Listen & die: 5 classical music orchestra pieces to avoid while behind the wheel
Isn't it adorably ignorant when someone claims that classical music, as a genre, is relaxing? That's like saying all Jews have cash, all Asians are good at math and the gays can decorate. Surely there are some examples of such characteristics in each stereotype, but asserting generalities like these is senseless.
It was at a Houston Symphony performance that I overheard one listener explain to her companion that Mozart puts everyone to sleep and that Bach is a perfect choice when needing to concentrate. My reaction was to let out an inward snicker. How charming it is when others attempt to profess about things about which they know just a note or two? Darling. Just. Darling.
But can classical music be good for driving?
A recent article in the Daily Mail reported on a study using MotorMate, a mobile app that recorded driving behavior as aligned with music playing through the speakers, found that "Both a male and female driver who listened to classical music drove more erratically than when they weren't listening to any music at all." The author went on to explain that a London University psychologist concluded that music by artists like Coldplay, Elton John and Norah Jones provided better driving environments than the Black Eyed Peas.
His findings had more to do with tempo and not with affect, recommending that music trudge along at the same pace as the human heart, roughly 60 to 80 beats per minute.
As a commuter city, we should care about our moods during routine travels to and fro, as when tempers flair or when our attention is distracted we can get into serious trouble, get injured or worse, expire like most parking citations in my glove compartment.
As a public service, I've compiled a list of five classical music orchestral compositions that you should avoid at all costs while taking on the streets of Texas.
Dmitri Shostakovich'sSymphony No. 10, Second movement
While this is a piece that I listen to when I need to get fired up about something — like when needing to summon one's inner nastiness for an all out face-to-face screaming combat — it's hardly recommended for a leisurely jaunt to the grocery store. You run the risk of overdoing a watermelon spanking test into fruit abuse, lose your marbles at someone who doesn't abide by shop cart rules (stroll on the right, pass on the left) or behave irrationally when getting carded for booze.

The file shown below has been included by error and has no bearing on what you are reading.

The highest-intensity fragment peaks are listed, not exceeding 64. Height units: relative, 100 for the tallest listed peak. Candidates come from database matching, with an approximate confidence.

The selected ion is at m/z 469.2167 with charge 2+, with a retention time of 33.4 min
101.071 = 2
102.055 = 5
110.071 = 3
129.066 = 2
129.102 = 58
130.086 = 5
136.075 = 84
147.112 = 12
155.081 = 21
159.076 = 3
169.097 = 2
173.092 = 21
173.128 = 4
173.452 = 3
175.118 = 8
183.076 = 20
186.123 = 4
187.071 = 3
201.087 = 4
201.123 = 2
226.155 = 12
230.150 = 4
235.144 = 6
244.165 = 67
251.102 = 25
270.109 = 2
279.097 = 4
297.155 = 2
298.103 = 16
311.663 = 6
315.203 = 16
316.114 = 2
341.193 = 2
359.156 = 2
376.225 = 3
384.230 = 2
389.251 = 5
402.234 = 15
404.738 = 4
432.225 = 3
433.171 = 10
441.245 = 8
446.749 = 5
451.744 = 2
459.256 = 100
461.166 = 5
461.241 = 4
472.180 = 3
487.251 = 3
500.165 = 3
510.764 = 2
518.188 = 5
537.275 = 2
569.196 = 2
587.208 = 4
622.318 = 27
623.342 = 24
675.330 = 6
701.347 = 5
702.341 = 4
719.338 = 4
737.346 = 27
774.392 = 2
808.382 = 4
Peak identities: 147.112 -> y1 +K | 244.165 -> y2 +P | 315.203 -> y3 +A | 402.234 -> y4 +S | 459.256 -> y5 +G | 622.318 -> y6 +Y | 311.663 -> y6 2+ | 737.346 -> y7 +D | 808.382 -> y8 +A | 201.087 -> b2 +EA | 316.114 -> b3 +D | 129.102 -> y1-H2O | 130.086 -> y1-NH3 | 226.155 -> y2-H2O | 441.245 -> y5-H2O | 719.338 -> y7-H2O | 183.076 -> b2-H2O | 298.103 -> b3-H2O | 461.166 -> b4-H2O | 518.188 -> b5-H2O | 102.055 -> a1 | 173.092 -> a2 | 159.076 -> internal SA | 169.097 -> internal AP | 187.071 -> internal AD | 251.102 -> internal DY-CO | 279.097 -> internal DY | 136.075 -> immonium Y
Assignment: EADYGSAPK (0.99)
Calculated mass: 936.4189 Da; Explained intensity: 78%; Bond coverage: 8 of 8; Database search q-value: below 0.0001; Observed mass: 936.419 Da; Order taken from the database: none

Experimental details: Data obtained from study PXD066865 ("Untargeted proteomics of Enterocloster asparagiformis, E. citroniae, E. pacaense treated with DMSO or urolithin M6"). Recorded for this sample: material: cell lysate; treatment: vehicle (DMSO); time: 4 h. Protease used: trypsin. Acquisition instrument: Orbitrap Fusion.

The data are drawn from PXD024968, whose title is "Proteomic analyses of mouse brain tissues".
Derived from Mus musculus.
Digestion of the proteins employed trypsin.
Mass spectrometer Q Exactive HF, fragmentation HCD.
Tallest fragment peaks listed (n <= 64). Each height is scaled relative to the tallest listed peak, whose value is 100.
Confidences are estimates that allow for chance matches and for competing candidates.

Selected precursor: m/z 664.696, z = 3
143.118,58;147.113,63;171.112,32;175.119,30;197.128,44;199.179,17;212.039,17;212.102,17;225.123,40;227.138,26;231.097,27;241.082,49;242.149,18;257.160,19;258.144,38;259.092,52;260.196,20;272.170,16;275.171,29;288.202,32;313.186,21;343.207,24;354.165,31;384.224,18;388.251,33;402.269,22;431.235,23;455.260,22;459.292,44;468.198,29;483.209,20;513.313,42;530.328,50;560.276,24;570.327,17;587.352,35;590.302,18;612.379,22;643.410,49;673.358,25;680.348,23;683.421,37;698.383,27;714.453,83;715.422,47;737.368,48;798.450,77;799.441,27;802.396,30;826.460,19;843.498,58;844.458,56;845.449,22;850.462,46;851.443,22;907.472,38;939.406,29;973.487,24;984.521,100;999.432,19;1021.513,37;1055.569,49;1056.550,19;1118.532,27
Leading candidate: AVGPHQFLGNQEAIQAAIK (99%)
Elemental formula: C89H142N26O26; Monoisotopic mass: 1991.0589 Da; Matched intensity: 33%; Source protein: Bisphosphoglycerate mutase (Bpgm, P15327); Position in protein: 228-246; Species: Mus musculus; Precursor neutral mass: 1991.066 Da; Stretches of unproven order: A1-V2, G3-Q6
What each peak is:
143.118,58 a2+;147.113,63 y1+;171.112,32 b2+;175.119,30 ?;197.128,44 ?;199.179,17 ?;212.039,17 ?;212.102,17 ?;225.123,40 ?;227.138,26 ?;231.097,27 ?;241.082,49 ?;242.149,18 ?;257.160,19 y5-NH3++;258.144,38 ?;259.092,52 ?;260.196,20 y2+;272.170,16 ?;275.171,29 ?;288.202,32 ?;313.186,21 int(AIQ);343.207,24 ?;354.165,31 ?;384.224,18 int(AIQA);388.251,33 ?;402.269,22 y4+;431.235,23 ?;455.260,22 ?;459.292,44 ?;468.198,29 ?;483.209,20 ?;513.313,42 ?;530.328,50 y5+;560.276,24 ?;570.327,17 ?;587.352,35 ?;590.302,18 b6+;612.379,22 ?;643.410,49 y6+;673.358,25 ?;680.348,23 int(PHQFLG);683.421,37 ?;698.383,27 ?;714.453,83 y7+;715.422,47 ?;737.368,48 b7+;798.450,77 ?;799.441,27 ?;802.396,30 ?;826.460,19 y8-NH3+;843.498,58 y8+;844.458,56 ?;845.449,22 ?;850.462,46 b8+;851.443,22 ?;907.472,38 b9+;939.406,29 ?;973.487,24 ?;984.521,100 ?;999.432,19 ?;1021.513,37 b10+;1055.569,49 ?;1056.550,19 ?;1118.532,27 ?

Sergei Prokofiev's Symphony No. 1 "Classical," Finale
Under no circumstance should you listen to this light and fluffy bloodbath of a finale while behind the wheel, especially on your way to a destination or activity that may demand a bit of burly manliness. Unless you are wanting to turn into a frolicking happy-happy-joy-joy persona who annoys everyone because of their upbeat, ceaseless energy, it's best to leave Prokofiev at home — particularly if at any point in your life you played a woodwind instrument.
Your voice may just go up a few octaves, too. Listen with caution.
John Adams' Short Ride in a Fast Machine
About the title, the composer writes: "You know how it is when someone asks you to ride in a terrific sports car, and then you wish you hadn't?" Plus if the Houston Symphony felt it was the right tune for the take off sequence in Orbit - A Space Odyssey, that means it's not safe for the Texas road.
Igor Stravinsky's Rite of Spring, Sacrificial Dance
Like everyone out there, I delight in seeing a virgin dance to her death. That's what happens at the conclusion of this controversial ballet, which was met by riots at its 1913 Paris debut. There are two problems with Le Sacre. First, the dynamics go up and down like a yo-yo, so chances are that an unexpected forte section will scare the bejesus out of you. Or that the gimpy, asymmetrical meters will make banging against the steering wheel impossible, something that pisses off anyone with rhythm.
Gustav Mahler's Symphony No. 5, Adagietto
If you don't shed a tear while listening to the fourth movement Adagietto of Gustav Mahler's Symphony No. 5, you have no soul and deserve to die alongside the aforementioned virgin. Watery eyes are no good, and neither is the slower-than-slow motion. Because driving too slow on a highway can be just as dangerous as driving too fast. Someone will kick your ass.